• he main risk of collision is at junctions, at least on urban roads.
  • 83% of cyclists involved in collisions recorded by Cycle Law Scotland were male. This dataset matches the national profile of cycling participation. The National Travel Survey reports males account for 80% of distance travelled by bicycle in the UK.
  • In 66% of all cases recorded by Cycle Law Scotland’s data the cyclist was wearing a helmet.
  • At junctions, vehicles turning off the road of travel are just as much of a risk to cyclists as those pulling out from side roads.
  • 75% of the accidents recorded took place on roads with a speed limit of 20-30mph.
  • In 35% of Cycle Law Scotland’s cases the cyclist was wearing bright, hi vis, fluorescent, reflective, light, yellow, lights or bright clothing. 32% wore other clothing and 33% recorded no information about their clothing.
  • Cyclists and pedestrians inflict negligible harm on each other.


If you would like to show your support for the introduction of a member’s bill for presumed liability between motorists,cyclists and pedestrians, into the Scottish Parliament: please sign this petition

3 thoughts on “Cycling is not dangerous – it’s bad driving

  1. A strange message is coming across from the proponents of strict liability. You seem to wish to give cyclists carte blanche to do what they like, on the presumption that the nasty motorist will be to blame for any collisions. Granted, this is often the case, but it is not always – very often the cyclist has done something silly or illegal. What comes across then, is that you want a nice easy way to blame the nasty motorist for any collisions, rather than an actual reduction in the number of collisions. Why not encourage *all* road users to take more care of themselves and each other? This creates redundancy, which is surely a basic feature of any safety system – there is no redundancy when all the responsibility is placed on one side.

    And automatically placing the onus on someone is likely to breed resentment – no motorist goes out with the intention of killing or injuring anyone, and where a collision has involved a motorist and a vulnerable road user, contrary to what you may think, the nasty motorist does not just shrug it aside. The motorist may experience months or years of emotional trauma, particularly where he or she was not to blame (for the sake of argument, let’s say a sober motorist was driving within the speed limit at a speed such that he/she could stop within the distance he/she could see to be clear and a drunk cyclist, previously stopped, emerged from a side road).

    1. Strict Liability exists in the majority of countries in Europe (and many on other continents as well) in none of them does it “give cyclists carte blanche to do what they like”. The pedestrian/cyclist who was actually in the wrong will never make it to Court. He/she is unlikely to win and the motorist is highly likely to establish fault. The motorist is financially protected by his insurance company . The motorist in this case will establish fault on the part of the cyclist. The question to be answered is – through his own actions did the cyclist “cause” or “contribute” to his own injury. If the answer is “yes”, then compensation will be denied or reduced.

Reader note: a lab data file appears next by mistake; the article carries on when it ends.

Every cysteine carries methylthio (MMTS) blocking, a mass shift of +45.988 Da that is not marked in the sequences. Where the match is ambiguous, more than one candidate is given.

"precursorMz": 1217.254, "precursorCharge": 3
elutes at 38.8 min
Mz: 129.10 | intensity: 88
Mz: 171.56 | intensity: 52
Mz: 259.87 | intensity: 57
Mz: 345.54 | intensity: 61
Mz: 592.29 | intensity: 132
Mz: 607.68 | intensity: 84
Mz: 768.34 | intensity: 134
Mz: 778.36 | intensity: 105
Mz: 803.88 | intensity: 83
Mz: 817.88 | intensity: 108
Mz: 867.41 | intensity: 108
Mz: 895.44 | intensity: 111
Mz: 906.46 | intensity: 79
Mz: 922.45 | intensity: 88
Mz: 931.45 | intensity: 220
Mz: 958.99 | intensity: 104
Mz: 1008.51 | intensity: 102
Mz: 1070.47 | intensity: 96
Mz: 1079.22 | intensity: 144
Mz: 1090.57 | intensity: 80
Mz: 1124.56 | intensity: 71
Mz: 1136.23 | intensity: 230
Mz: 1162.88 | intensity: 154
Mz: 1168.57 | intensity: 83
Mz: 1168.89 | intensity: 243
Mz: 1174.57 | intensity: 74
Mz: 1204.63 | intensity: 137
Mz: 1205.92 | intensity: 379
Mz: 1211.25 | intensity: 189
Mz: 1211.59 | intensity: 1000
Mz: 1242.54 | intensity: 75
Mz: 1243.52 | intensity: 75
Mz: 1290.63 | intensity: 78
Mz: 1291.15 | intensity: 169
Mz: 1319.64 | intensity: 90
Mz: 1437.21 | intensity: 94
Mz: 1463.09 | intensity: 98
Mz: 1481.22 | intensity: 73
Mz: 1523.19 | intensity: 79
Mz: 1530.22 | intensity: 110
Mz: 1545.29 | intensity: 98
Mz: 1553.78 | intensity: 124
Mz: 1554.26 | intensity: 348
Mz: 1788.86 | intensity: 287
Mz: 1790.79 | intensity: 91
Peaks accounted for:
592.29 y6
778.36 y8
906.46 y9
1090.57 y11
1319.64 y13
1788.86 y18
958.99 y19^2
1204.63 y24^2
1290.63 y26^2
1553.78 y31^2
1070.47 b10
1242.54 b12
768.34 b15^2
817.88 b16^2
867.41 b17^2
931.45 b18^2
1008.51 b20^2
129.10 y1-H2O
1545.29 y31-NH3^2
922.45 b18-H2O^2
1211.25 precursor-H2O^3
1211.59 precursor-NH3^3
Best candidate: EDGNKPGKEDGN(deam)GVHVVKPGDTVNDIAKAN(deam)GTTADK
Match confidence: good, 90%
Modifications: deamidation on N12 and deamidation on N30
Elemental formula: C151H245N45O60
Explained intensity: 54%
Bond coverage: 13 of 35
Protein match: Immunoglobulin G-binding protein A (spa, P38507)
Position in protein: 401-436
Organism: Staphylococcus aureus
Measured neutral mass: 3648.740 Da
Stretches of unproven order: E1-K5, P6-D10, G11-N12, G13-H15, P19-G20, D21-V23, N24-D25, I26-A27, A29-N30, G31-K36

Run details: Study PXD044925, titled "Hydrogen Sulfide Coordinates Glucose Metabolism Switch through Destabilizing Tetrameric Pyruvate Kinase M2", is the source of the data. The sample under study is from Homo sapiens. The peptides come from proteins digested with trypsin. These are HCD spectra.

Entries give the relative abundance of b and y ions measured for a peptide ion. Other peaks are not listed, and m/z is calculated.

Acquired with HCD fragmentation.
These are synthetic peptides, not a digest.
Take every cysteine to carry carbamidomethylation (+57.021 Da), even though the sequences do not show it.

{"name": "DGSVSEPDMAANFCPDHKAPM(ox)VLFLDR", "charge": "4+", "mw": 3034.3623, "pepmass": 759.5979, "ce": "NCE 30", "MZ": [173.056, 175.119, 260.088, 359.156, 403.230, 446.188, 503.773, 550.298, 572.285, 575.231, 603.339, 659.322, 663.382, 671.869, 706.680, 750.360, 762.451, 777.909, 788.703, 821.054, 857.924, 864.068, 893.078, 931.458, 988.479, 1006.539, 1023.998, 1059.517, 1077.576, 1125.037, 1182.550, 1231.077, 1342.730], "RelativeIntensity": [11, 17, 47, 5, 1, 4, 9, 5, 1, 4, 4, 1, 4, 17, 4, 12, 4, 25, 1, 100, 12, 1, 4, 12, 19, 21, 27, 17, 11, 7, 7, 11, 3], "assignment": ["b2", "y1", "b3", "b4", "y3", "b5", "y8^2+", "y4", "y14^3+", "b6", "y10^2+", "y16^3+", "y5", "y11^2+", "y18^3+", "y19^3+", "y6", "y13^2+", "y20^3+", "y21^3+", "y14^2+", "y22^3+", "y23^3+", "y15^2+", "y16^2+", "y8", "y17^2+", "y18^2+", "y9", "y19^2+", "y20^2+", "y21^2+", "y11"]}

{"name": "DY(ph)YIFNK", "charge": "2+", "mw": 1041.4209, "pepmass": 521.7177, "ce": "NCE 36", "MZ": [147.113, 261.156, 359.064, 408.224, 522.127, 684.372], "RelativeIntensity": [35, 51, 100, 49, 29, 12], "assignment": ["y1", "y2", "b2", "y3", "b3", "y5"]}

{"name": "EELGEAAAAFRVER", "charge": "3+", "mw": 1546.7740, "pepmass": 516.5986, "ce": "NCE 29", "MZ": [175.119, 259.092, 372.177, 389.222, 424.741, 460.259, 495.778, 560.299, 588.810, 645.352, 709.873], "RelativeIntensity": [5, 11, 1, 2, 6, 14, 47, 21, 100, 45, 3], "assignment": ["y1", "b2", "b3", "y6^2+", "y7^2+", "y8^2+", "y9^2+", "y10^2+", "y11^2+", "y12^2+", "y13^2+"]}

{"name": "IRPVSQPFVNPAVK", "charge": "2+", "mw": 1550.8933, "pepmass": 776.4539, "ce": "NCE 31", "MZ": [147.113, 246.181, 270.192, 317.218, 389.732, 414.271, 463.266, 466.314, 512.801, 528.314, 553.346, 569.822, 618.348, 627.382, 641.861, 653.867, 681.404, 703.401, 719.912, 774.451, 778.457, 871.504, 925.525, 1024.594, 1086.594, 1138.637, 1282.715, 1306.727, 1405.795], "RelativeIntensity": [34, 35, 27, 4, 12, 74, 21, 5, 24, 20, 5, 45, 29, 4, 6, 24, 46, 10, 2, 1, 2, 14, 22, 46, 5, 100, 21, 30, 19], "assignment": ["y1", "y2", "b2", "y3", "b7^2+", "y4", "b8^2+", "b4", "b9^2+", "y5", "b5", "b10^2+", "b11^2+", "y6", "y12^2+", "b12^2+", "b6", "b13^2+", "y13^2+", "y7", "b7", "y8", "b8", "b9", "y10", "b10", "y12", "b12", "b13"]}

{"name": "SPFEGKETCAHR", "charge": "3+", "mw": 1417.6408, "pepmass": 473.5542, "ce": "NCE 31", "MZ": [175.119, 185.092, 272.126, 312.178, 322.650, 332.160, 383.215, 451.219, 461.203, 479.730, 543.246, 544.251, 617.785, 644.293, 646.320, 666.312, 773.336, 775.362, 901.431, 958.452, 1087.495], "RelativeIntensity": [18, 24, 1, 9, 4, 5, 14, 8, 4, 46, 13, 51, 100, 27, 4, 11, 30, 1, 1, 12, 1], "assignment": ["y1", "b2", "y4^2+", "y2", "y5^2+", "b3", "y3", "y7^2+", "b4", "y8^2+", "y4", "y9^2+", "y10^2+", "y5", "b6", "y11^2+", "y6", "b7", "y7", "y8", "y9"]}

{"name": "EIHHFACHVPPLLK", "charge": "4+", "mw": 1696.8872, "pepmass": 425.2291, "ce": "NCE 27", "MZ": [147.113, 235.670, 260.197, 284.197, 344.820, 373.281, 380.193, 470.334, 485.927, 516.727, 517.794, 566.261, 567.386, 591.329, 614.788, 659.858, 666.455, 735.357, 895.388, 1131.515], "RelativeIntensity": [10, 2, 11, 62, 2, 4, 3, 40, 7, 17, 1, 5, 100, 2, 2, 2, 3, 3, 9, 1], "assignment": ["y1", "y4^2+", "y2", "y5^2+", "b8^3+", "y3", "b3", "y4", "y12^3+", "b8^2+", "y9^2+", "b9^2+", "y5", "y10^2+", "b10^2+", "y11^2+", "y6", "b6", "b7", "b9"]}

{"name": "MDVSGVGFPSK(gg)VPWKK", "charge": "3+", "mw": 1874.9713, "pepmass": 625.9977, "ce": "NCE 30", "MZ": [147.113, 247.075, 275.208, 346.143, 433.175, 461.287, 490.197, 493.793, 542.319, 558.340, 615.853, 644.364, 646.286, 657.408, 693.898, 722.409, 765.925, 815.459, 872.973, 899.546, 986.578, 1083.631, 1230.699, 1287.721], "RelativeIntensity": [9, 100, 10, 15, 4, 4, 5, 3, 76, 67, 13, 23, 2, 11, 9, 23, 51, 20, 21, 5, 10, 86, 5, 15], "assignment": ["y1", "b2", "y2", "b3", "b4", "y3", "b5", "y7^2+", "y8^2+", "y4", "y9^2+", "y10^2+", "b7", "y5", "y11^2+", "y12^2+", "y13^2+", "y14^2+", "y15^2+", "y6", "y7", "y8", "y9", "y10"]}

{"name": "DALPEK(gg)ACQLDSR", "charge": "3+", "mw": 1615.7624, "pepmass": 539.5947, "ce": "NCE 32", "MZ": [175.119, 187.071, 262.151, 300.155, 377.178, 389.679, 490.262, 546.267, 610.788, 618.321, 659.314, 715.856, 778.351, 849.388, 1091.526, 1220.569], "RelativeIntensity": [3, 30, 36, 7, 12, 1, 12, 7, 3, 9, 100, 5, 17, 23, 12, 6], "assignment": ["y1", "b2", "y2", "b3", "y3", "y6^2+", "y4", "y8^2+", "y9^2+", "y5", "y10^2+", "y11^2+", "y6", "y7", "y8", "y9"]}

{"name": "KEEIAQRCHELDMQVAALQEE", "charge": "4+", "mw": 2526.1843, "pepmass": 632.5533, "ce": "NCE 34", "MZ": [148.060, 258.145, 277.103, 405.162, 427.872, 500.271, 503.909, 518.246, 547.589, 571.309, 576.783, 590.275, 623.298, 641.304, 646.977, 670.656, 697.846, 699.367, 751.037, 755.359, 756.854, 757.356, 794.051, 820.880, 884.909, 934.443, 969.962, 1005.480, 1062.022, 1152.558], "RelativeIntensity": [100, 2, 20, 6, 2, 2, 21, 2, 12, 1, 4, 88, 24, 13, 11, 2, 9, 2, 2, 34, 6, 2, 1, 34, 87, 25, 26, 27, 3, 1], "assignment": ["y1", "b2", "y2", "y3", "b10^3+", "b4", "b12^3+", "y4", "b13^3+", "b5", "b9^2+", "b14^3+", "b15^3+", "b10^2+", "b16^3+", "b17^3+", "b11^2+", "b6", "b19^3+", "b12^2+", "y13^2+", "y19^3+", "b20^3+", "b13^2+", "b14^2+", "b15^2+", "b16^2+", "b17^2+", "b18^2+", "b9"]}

The approach of supposedly “encourage *all* road users to take more care of themselves and each other” has lead to situation where the vulnerable have been largely forced off the roads because they are vulnerable. Most motorist admit to not looking properly and not seeing pedestrians and cyclists, they do so because they are relatively invulnerable to harm in the event of a collision with a pedestrian or cyclist. While the vast majority of motorists do not out with the intention of killing or injuring anyone, it only takes a moments inattention to cause harm. Far too many driver don’t take driving seriously enough, distracted driving is an increasing problem repeated surveys have shown that people admit to using phones while driving, breaking the speed limits, etc. The UK has one of the worst records in Europe for child pedestrian and cycle safety, while having the lowest rates child pedestrian and cycle journeys. The introduction of a form of Strict Liability to the UK would not disadvantage the majority of drivers in any way, on the contrary it would be of benefit to them through lower insurance cost.

      Finally, as a former driving instructor, I would say that where there “a sober motorist was driving within the speed limit at a speed such that he/she could stop within the distance he/she could see to be clear and a drunk cyclist, previously stopped, emerged from a side road”, the driver should be able to anticipate and avoid the other party, no excuses. This is known as driving with due care and attention, it is the drivers responsibility to avoid going harm to others precisely because a motor vehicles are fundamentally dangerous. This is why we require people to take a test and hold a licence in order to operate a motor vehicle, driving is not a right, it is a privilege granted by licence. If you are not prepared to take responsibility for avoiding doing harm to others, then you should not drive.

  2. I think that SL also makes the important point that cyclists/pedestrians etc are allowed on the road, which sometinmes gets forgotten by motorists as well.

    Keep fighting. It does make sense to have SL. In fact the shrill voices trying to stop it are evidence that it is needed…